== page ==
Exclusive: Euroconsult on Space Logistics Markets

Euroconsult has put together the first edition of Space Logistic Markets, an extensive report on the growth of the in-orbit satellite services sector. The market research firm projects that these services will generate $4.4B in revenue by 2031, as the nascent technologies are proven and productized.

The report identifies six markets::

  1. Access to space
  2. Last-mile logistics (LML)
  3. Life extension services
  4. Active debris removal (ADR)
  5. Space situational awareness (SSA)
  6. On-orbit assembly and manufacturing

These sectors are at vastly different stages of development and maturity. Many companies have already brought functional SSA platforms to market, for example, while ADR services and on-orbit assembly/manufacturing are further from commercialization.

Funneling funding: Investors have taken interest in on-orbit services, seeing their potential to make space more profitable, sustainable, and accessible. In the last five years, investors have pumped $715M into 18 space logistics companies over 34 deals.

All eyes on space

At a projected market value of $1.4B over the next ten years, space situational awareness tech is the most mature and largest market for space logistics services. 

“From a revenue point of view, safety of satellite operations and increasing risk of collision are driving demand for domain awareness from both governments and commercial customers,” Maxime Puteaux, principal advisor at Euroconsult, told Payload.

As space becomes more and more crowded, satellite operators are looking for more accurate warnings about how close their assets are to other active satellites and to orbital debris. There’s a big opportunity for SSA companies who can provide accurate data and timely communication between operators and government agencies.

Live long and prosper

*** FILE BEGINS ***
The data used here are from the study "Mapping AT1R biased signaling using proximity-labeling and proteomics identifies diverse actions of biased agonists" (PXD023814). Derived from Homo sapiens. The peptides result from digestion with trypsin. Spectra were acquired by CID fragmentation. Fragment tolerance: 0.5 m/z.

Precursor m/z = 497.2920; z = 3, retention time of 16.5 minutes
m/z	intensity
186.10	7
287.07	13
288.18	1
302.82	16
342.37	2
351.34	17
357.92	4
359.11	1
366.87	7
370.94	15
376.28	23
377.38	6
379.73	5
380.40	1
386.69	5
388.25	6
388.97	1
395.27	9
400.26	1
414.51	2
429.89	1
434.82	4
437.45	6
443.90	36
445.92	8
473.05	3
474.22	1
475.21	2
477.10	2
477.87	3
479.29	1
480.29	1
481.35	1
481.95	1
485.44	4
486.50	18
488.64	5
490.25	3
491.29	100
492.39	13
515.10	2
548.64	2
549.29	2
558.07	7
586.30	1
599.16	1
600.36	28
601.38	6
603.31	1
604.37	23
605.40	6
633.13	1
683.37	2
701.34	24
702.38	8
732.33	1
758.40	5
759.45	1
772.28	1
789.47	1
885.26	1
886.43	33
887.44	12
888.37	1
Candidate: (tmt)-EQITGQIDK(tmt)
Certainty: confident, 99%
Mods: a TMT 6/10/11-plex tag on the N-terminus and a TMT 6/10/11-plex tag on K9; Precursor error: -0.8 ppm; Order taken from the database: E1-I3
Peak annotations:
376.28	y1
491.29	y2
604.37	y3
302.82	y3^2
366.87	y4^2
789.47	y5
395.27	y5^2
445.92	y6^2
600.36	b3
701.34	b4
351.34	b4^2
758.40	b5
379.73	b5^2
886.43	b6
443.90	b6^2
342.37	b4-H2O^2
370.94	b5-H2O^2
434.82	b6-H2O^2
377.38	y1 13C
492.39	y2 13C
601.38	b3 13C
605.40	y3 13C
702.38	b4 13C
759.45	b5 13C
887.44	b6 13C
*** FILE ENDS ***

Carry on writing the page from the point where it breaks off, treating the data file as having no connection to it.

Life extension services are the second largest market in the space logistics services sector, Euroconsult estimated. The report finds that there are currently 630 GEO communications satellites compatible with planned services approaching end of life by 2045, and that these alone could generate as much as $210M a year in revenue for life extension services.

  • Life extension services are still new, but more mature than some other, more nascent technologies within the sector. 
  • Northrop Grumman is already providing Intelsat with life extension services, and NASA and DARPA are planning to launch a refueling demo mission in the next three years.

Keeping it clean

As we wrote recently, LEO is getting crowded, and a higher density of satellites and debris in space means a higher likelihood of collisions all around. 

  • There’s not much financial incentive for individual companies to invest in ADR at present, per Euroconsult. Instead, governments will be the buyers. 
  • “We see growing concern from both sides of the Atlantic and in Japan, which could trigger demand,” Puteaux said.

Closing thoughts: “At the end of the day, adoption of in-orbit services is all about added value for the end customers and how much it helps the satellite operators’ business model, assessed either financially, in time, flexibility, or safety,” said Puteaux.

The full report will be available tomorrow on Euroconsult’s website.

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